Adjunct Win at Religious College

Posted on: June 14th, 2013 by Taylor Fontes No Comments

Inside HigherEd reported this week that the NLRB ruled has ruled that adjuncts at Pacific Lutheran University in Washington University have the right to unionize.  While full-time faculty at private universities are barred from collective bargaining, the ruling generally does not apply to adjuncts, except at some religious institutions.

In the case of Pacific Lutheran, university administrators cited the 1979 Supreme Court case NLRB v. Catholic Bishop of Chicago in which the court concluded that religious institutions are not subject to the NLRA.  The regional director for the labor board in Seattle ruled that although the university in question “…comports well with Lutheran tradition” it does not make it a religious institution.  Therefore he ultimately ruled that adjuncts be awarded the right to unionize.

Editorial Comment:

It is heartening to see that the NLRB ruled in favor of the adjuncts at Pacific Lutheran.  Institutions of higher education should not hide behind religion in order to engage in unfair labor practices.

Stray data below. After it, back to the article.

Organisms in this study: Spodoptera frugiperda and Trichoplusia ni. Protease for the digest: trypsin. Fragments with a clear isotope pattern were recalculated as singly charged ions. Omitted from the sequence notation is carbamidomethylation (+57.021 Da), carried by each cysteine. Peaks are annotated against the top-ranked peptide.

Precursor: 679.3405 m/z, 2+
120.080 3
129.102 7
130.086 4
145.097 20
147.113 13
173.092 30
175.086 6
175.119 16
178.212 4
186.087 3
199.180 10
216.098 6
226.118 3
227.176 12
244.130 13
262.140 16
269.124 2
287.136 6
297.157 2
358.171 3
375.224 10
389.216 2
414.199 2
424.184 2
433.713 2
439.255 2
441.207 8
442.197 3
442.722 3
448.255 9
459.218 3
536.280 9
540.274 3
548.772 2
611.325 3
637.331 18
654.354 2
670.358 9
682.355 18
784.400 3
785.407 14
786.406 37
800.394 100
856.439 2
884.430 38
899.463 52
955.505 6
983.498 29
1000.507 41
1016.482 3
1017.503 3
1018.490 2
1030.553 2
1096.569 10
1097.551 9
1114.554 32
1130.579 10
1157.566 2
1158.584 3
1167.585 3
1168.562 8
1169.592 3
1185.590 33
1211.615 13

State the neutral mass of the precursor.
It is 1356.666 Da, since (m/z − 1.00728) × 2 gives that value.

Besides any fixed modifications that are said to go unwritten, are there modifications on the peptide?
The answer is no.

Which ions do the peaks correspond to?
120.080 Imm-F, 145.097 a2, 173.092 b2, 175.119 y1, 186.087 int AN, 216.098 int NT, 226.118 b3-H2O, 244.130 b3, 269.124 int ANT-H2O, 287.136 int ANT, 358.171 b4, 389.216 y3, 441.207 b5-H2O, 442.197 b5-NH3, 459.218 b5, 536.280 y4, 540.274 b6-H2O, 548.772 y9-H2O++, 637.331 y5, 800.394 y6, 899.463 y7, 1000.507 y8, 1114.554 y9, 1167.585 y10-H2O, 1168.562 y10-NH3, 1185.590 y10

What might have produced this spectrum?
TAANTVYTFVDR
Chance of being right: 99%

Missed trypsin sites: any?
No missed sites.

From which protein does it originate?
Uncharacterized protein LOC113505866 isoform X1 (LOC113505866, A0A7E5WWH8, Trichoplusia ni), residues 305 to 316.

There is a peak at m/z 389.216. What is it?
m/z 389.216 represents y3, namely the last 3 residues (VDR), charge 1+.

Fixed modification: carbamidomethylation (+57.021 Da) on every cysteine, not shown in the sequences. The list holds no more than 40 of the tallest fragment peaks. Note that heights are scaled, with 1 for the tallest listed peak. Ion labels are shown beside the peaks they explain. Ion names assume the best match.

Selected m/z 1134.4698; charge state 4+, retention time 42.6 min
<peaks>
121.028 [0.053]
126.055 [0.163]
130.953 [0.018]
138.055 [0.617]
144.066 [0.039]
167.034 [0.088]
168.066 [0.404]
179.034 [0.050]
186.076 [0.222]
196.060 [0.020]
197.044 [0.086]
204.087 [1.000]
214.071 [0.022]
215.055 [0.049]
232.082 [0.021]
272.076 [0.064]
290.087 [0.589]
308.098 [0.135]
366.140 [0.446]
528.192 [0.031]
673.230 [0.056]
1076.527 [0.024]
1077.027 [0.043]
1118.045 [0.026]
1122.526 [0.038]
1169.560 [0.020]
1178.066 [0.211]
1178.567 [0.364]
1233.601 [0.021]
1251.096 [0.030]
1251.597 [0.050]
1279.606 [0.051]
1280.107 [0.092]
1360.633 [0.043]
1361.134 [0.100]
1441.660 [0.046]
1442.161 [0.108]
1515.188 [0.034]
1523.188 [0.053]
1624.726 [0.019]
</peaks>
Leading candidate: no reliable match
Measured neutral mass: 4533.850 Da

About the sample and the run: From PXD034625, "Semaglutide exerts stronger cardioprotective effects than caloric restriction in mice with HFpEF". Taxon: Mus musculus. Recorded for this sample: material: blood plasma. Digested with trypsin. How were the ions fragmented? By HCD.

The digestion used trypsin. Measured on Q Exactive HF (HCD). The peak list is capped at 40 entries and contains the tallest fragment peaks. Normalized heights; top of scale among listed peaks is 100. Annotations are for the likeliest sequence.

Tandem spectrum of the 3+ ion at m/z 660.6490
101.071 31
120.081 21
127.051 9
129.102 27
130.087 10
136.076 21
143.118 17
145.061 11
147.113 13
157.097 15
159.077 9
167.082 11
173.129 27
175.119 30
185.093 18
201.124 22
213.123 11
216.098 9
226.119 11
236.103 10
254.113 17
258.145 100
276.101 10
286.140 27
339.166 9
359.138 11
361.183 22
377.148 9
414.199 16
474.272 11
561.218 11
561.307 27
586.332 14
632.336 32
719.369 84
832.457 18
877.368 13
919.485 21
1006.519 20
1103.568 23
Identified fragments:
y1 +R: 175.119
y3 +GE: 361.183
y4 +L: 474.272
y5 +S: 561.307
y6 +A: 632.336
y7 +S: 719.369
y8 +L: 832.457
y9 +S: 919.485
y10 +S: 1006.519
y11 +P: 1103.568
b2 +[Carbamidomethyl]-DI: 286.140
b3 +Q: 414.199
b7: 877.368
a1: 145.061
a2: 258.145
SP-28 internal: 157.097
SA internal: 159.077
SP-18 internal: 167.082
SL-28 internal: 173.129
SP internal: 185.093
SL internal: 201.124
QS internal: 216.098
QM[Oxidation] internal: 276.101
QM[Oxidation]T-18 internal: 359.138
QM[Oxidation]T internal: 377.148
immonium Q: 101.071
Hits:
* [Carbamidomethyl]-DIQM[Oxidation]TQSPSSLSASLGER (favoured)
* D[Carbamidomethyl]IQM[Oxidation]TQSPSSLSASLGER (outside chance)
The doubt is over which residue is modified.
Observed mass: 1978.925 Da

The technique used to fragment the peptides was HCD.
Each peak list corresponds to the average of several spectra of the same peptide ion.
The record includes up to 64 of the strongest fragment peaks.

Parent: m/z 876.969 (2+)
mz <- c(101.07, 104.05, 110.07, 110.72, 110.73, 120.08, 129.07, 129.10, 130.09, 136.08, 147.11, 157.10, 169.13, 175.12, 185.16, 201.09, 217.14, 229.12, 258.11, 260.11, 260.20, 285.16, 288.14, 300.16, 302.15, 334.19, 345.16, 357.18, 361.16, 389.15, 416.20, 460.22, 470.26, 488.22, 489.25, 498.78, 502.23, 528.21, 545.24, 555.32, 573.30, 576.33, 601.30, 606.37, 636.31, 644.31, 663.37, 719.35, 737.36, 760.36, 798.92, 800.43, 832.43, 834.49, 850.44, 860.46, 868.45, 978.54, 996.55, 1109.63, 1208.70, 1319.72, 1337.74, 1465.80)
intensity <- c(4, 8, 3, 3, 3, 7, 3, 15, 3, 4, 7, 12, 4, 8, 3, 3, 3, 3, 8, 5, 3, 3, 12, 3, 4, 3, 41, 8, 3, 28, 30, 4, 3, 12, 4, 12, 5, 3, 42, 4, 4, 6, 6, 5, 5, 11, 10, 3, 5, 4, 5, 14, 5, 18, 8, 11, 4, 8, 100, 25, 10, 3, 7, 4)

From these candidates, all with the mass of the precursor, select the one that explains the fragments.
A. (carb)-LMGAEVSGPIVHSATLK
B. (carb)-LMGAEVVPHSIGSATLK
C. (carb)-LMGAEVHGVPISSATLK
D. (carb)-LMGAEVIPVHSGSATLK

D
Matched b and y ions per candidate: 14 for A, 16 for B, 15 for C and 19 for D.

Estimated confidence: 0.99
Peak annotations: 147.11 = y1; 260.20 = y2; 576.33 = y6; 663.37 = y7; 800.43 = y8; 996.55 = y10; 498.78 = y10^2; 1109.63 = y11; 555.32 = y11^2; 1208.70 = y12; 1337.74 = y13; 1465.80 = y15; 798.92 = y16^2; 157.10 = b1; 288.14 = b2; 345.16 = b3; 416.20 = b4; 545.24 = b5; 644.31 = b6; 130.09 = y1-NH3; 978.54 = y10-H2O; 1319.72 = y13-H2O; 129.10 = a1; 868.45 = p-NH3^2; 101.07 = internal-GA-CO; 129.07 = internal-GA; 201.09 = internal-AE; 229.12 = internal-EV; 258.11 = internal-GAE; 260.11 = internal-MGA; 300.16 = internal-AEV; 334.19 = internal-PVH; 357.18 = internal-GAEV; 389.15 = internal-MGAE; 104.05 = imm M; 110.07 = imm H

The NLRB officer who made the ruling on behalf of the adjuncts cited many reasons for his decision which demonstrate that although the institution is affiliated with an evangelical Lutheran church and is inspired by Lutheran tradition – social justice being among its touted principles, according to an adjunct lecturer who provided testimony to the NLRB.  But its primary emphasis is academic excellence.

Furthermore it “explicitly de-emphasizes any specific Lutheran dogma, criteria or symbolism in its publications,” as quoted in the article.

The university also tried other tactics, like claiming that many of their adjuncts performed “managerial duties” which should preclude them from unionizing.  Again, they were shut down, as the board found no such evidence.

Labor issues, such as unionization and collective bargaining, are particularly tricky in academe.  Professors vacillate between “labor” and “management” often during their careers, which is a distinct and unique feature of the profession.  Add religion to the mix and you have a church-state component to further complicate the matter.  But what the adjuncts are fighting for is better working conditions and a voice in governance as it concerns their duties as professors, not religious leaders.

To read the full article by Colleen Flaherty go to:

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